Women who follow a vegetarian diet have a 33% higher risk of hip fracture compared to women who eat meat regularly, according to a new study (BMC Med. 2022(20):275).
Plant-based diets including vegan and vegetarian diets continue to rise in popularity. Millennials and Gen Z, for example—which comprise 47% of the population—have particularly high demand for plant-based foods. Growing interest in plant-based diets is underlined by strong market demand; in 2020, U.S. retail sales of plant-based foods grew a staggering 27% to reach $7 billion.
Researchers of the present study, published in BMC Medicine, argued vegetarian diets are often characterized by lower intake of nutrients known to support bone mineral density (BMD), such as protein, calcium and vitamin D, highlighting the need to understand the impact of vegetarian diets on hip fracture risk. To accomplish that goal, researchers studied women who were occasional meat eaters, pescatarians and vegetarians compared to those who were regular meat eaters.
The study comprised 26,318 women from England who were enrolled in the U.K. Women’s Cohort Study. To assess dietary habits over 12 months, participants completed a self-administered 217-item food frequency questionnaire (FFQ). Women who ate five or more servings of meat per week were classified as regular meat eaters, whereas women who ate fewer than five servings per week were considered occasional meat eaters. Vegans, who did not eat meat, fish, eggs or dairy, were combined with the vegetarian group due to a small number of vegan participants.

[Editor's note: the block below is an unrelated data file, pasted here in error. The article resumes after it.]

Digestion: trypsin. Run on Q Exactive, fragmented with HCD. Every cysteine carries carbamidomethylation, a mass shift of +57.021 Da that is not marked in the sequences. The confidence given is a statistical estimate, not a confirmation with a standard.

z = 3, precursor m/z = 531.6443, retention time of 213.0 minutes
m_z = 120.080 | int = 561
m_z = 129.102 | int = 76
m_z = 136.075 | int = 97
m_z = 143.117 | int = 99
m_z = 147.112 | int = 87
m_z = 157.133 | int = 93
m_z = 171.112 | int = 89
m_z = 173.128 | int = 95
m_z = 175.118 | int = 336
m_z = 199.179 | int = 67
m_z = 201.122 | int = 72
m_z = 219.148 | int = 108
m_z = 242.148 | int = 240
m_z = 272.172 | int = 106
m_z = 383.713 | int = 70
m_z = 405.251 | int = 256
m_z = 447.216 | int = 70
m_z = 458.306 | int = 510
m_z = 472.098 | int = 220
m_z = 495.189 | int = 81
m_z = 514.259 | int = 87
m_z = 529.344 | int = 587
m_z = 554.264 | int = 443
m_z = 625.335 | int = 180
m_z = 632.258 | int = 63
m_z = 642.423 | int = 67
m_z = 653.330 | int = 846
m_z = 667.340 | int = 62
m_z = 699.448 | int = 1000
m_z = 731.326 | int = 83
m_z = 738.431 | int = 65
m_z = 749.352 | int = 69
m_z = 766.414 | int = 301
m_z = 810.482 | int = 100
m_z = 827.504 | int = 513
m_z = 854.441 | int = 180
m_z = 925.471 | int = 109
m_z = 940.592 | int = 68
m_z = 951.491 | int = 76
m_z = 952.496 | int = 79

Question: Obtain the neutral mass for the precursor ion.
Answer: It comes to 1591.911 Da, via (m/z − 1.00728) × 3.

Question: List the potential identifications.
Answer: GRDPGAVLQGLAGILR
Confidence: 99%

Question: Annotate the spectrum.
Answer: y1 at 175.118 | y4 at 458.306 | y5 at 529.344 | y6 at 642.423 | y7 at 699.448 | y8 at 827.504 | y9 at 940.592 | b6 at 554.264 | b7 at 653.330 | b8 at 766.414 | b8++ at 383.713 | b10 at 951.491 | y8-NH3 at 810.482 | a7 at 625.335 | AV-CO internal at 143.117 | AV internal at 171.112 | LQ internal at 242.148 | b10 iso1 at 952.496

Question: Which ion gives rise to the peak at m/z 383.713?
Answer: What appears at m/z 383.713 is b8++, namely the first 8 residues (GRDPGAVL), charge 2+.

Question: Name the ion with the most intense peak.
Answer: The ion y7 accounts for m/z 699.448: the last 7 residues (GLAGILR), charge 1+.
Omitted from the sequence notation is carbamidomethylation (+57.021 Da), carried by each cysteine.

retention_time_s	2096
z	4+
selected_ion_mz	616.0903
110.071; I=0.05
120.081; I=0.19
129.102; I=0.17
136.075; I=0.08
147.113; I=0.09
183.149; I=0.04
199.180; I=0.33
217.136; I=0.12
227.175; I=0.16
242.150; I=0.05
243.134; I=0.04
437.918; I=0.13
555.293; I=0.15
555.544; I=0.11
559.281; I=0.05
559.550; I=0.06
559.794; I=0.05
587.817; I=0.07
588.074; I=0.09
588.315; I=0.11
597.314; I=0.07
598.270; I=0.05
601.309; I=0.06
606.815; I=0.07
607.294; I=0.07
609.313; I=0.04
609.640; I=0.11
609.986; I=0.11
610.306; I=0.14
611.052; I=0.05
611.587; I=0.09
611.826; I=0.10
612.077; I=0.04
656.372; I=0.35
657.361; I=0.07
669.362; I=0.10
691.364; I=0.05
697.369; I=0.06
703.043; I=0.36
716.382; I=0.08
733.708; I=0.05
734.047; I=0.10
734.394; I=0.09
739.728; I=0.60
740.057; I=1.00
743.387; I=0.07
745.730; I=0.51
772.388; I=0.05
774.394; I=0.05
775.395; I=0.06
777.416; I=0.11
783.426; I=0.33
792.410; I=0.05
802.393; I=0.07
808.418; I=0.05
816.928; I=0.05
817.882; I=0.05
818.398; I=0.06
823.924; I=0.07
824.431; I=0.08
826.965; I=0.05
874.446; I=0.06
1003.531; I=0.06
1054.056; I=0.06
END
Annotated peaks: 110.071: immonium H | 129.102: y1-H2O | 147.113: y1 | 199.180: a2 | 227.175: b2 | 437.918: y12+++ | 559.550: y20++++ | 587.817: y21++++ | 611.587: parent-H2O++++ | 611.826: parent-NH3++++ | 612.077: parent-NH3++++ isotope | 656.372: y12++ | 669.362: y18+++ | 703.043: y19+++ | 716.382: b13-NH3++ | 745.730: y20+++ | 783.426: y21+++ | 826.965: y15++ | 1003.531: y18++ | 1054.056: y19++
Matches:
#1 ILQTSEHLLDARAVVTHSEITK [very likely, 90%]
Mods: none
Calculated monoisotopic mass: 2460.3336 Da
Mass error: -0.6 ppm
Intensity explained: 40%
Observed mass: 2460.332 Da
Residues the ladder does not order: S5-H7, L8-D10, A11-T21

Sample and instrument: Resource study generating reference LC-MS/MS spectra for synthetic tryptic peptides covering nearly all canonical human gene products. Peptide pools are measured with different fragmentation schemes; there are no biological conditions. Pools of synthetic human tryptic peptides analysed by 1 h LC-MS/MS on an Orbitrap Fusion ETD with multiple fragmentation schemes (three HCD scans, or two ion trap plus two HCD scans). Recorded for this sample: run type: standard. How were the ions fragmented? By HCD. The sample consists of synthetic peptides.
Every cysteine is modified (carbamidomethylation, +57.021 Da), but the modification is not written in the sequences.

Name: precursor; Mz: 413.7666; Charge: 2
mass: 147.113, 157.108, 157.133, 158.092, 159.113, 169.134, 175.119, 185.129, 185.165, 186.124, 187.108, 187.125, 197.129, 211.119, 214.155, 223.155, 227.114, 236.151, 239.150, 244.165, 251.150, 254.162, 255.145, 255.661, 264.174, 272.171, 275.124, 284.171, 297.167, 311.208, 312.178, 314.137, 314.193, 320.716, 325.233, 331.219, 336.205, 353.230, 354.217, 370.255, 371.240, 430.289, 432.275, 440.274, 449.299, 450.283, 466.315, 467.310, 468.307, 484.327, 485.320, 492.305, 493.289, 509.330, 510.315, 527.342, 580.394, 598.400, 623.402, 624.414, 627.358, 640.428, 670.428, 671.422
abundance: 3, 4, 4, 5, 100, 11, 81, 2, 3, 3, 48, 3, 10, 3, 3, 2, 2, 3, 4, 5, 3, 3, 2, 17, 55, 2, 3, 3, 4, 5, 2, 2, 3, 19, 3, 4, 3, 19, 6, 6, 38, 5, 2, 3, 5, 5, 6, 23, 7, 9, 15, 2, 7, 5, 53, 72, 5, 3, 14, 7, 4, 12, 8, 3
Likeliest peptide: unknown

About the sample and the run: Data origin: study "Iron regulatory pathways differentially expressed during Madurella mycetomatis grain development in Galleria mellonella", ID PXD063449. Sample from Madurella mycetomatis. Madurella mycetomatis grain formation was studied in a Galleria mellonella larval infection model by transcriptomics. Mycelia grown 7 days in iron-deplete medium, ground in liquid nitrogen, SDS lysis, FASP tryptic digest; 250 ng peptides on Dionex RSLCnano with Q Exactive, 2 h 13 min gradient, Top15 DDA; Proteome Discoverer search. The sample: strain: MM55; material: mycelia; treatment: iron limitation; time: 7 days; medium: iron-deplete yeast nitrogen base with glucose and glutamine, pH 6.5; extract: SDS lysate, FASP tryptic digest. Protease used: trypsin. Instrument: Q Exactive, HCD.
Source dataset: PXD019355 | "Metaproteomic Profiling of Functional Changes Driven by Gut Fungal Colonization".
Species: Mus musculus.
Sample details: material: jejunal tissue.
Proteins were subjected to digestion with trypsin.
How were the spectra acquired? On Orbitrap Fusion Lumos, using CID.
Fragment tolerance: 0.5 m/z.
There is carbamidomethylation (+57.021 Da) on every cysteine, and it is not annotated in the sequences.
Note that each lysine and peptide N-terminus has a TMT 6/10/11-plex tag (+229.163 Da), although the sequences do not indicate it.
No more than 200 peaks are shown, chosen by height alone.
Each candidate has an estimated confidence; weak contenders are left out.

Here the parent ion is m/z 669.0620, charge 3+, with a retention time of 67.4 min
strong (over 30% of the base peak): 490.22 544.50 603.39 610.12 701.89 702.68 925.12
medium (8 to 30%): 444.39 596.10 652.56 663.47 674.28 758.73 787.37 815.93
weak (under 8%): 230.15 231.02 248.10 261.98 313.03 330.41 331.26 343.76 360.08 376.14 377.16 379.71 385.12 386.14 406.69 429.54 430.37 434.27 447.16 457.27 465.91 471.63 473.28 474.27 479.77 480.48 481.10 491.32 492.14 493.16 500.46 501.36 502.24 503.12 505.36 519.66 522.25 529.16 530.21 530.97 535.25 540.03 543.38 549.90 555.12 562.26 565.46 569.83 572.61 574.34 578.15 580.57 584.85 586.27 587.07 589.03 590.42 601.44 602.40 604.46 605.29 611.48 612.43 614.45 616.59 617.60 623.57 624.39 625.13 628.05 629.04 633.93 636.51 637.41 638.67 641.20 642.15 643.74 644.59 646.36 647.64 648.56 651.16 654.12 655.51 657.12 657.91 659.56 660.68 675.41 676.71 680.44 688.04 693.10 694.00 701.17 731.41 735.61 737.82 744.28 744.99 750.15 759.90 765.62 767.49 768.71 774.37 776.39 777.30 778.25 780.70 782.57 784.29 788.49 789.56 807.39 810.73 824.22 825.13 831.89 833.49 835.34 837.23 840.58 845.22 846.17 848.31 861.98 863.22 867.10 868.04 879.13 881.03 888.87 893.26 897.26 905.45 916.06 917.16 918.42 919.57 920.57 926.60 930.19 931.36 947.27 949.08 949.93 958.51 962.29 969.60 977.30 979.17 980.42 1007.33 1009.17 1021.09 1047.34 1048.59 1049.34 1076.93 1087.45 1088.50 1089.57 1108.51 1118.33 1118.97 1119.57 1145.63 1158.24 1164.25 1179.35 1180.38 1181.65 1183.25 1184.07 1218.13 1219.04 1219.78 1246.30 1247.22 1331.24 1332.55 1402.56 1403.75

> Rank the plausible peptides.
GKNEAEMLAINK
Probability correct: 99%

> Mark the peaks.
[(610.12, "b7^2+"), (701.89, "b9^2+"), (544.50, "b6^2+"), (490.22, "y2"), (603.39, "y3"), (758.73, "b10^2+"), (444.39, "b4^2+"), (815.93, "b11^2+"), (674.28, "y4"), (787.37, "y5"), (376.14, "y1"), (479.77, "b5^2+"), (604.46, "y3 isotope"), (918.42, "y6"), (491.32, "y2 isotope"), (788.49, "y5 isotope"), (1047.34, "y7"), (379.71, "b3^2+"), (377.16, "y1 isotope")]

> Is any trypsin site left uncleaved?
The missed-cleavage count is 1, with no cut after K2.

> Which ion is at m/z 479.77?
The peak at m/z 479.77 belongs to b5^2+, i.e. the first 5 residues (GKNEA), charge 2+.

A total of 822 hip fracture cases, which were confirmed using hospital records, were observed over 22 years. The study found vegetarians were the only diet group with an elevated risk of hip fracture.
Lower body mass index (BMI) and body weight could be to blame for increased hip fracture risk, study authors argued. Adequate fat mass cushions impact force at the hips during falls and could increase bone strength by increasing mechanical loading and enhancing oestrogen production.
“Weight management may therefore be an important consideration in reducing hip fracture risk in vegetarians, but further research is required to explore the roles of BMI and body composition in hip fracture risk in vegetarians and meat eaters,” researchers wrote.
Lower intake among vegetarians of bone-boosting nutrients could be another reason behind the greater risk. “In our study, vegetarians had lower dietary intakes of protein, vitamin D and vitamin B12, but similar dietary calcium intakes to other diet groups,” according to researchers. However, increased hip fracture risk in vegetarians “was not explained by any dietary nutrient intake,” they wrote.
Researchers called for further research to explore the roles of BMI and nutrients that can help guide public health interventions to reduce hip fracture risk in vegetarians.